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by Tyler Puorro
(Clifford, PA)

About trimming the wings, If I can find a good breeder I will do it, but out of curiosity, is it a psychological thing, or is it that they just can't fly? If it is the latter, then I don't think I quite need to trim the budgie's wings just yet, because I really don't take it out of the cage. However, 2 days ago, my budgie was in a very great mood. It would jump right to the perch closest to me, and it seemed like it wanted to go out. I tried bringing it to another room(a room without cats), but it didn't want to come out.

My little sister, against my objections, got the budgie on her finger and quickly brought it out. It flew back to its cage before my sister brought it out of reach(the budgie can't fly very well yet) of its cage. Once I was able to get the budgie back in the cage, I brought it back to its usual spot, and after a while, just to see if I could, I tried again. I got it out of the cage, but it flew right back to it, so I let it back in.

How should I get our budgie out of its cage? Also, I tried petting it while it was eating millet. At first, it was fine, but after a couple different sessions, when I touch the edge of its wing, it walked away from my finger, and whenever I touched it in any way(other than it sitting on my other finger), it brought its wings out a little and its wings started shaking a little. I stopped because I don't want to scare the poor thing, but I want to know if I can continue these sessions without scaring the little fellow.

Also, I've read that there are a couple of spots on parrots where you shouldn't pet because it may be "stimulating". I would like to know where this spot is so I can avoid it. Also, on the night of the budgie's good mood, about every other time it was on my finger, it started biting parts of my hand, even though it could've gone on another perch. It seemed like the fellow just wanted to bite me for the fun of it. What happened? Thank you once again,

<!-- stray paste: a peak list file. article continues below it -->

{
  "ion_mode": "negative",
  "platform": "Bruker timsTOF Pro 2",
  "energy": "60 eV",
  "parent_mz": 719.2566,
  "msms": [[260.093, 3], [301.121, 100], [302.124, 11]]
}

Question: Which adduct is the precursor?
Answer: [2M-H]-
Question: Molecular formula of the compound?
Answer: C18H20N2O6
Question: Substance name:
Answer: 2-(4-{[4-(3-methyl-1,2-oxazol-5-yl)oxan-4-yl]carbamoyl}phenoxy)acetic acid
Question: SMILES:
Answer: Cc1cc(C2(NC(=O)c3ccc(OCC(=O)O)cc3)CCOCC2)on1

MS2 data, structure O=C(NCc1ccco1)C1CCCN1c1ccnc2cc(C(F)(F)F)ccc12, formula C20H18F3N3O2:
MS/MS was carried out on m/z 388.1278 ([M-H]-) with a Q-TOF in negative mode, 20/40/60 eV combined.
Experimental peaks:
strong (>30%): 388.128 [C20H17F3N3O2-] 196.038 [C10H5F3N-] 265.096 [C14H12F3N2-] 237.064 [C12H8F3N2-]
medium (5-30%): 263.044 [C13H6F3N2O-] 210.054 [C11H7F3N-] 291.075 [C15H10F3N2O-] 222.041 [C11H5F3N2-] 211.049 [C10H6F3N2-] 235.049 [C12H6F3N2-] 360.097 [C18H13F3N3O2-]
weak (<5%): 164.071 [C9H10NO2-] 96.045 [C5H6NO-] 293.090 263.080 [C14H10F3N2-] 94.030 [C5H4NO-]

Tyler Puorro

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Sep 17, 2011
after checking
by: Tyler Puorro

I checked the page, and while some of it was quite helpful, it the articles on the page didn't really pertain to my questions. It would really help me if I could know whether to put the budgie in a new cage in a bird-safe room or not. The room is my own room, so I can spend time in there instead of my usual spots. The reason why I want to move the cage is so that the budgie will be used to the room that it comes out of the cage in. I could technically move the cage its in now up there, but the other cage is wider, even though its about half as tall. Also, I've noticed with my budgie that when millet is involved, he will run towards my finger and jump on it without hesitation. However, if there is no millet involved, the budgie will actually bite my finger. It doesn't hurt, but it runs away from my finger and acts scared, even though it has no reservations when there's millet. Is this a big problem, or is it just a temporary setback? One last thing, I've read that too much millet is bad for a budgie. Should I limit training sessions to once a day? Thank you for your time.